from The American Heritage® Dictionary of the English Language, 5th Edition.
- noun Any of a family of smokeless explosive powders consisting chiefly of nitrocellulose, nitroglycerin, and petrolatum that have been dissolved in acetone, dried, and extruded in cords
from The Century Dictionary.
- noun A smokeless powder, introduced in 1889, and adopted in the British military and naval service for small arms and guns of all calibers.
from the GNU version of the Collaborative International Dictionary of English.
- noun (Mil.) A smokeless powder composed of nitroglycerin, guncotton, and mineral jelly, and used by the British army and in other services. In making it the ingredients are mixed into a paste with the addition of acetone and pressed out into cords (of various diameters) resembling brown twine, which are dried and cut to length. A variety containing less nitroglycerin than the original is known as
cordite M. D.
from Wiktionary, Creative Commons Attribution/Share-Alike License.
- noun A
smokelesspropellent made by combining two high explosives, nitrocelluloseand nitroglycerine, used in some firearm ammunition.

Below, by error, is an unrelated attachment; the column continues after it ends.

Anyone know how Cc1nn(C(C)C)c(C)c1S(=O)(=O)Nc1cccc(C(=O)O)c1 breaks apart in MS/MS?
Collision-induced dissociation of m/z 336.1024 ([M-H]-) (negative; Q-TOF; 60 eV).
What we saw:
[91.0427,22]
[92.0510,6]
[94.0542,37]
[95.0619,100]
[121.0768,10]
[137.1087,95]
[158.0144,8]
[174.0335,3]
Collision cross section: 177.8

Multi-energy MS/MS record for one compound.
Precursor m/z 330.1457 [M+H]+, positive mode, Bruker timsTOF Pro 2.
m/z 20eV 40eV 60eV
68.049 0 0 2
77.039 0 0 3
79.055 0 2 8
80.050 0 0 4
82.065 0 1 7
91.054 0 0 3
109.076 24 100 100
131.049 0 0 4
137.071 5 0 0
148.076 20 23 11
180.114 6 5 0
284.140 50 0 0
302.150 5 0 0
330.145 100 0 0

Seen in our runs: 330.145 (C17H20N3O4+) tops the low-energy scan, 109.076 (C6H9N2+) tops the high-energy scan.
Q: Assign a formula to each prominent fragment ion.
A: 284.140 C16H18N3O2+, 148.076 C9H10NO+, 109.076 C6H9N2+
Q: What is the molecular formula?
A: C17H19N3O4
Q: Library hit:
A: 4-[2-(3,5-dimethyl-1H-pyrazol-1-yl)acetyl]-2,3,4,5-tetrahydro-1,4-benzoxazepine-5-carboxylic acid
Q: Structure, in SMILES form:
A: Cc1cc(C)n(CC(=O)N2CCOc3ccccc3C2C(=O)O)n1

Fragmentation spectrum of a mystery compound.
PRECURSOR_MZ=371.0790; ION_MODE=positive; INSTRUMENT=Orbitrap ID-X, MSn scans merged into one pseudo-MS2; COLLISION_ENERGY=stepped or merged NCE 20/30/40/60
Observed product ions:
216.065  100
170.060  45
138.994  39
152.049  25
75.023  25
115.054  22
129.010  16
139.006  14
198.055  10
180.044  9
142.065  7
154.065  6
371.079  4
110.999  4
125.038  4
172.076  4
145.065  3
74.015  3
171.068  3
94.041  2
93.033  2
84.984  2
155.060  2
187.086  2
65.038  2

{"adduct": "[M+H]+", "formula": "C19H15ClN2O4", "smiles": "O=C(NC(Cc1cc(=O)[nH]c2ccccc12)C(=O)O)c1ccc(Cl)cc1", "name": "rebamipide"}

from WordNet 3.0 Copyright 2006 by Princeton University. All rights reserved.
- noun explosive powder (nitroglycerin and guncotton and petrolatum) dissolved in acetone and dried and extruded in brown cords
from Wiktionary, Creative Commons Attribution/Share-Alike License
The smoke and smell of cordite is absolutely overwhelming.
Nitro-glycerine is also largely used in the manufacture of smokeless powders, such as cordite, ballistite, and several others.
The former smokeless powder, containing a large percentage of nitro-glycerine such as "cordite," produced such an effect that the guns were used up and practically worthless, after firing fifty to sixty rounds.
(of vulcanite), fixed at the bottom of the tanks, into rubber buckets, and is ready for use in the preparation of dynamite, or any of the various forms of gelatine compounds, smokeless powders, &c., such as cordite, ballistite, and many others.
The hall reeked of cordite and the coppered scent of blood.
"It was important to him not to be the second or the third source, but to smell the cordite and to understand the issues," Robinson said in an interview.
"In gullies choked with dust and infused with the scent of thyme and cordite, the agonies of the wounded haunted the survivors," Mr. Davis writes of the war.
The stink of cordite and scorched blood curled into the air.
When the other two return, assuming Ferdinand does, Terry's resurrection will be a fait accompli which they either accept or store up as autobiographical cordite for when Don Fabio stands down.
It was important to him not to be the second or the third source, but to smell the cordite and to understand the issues.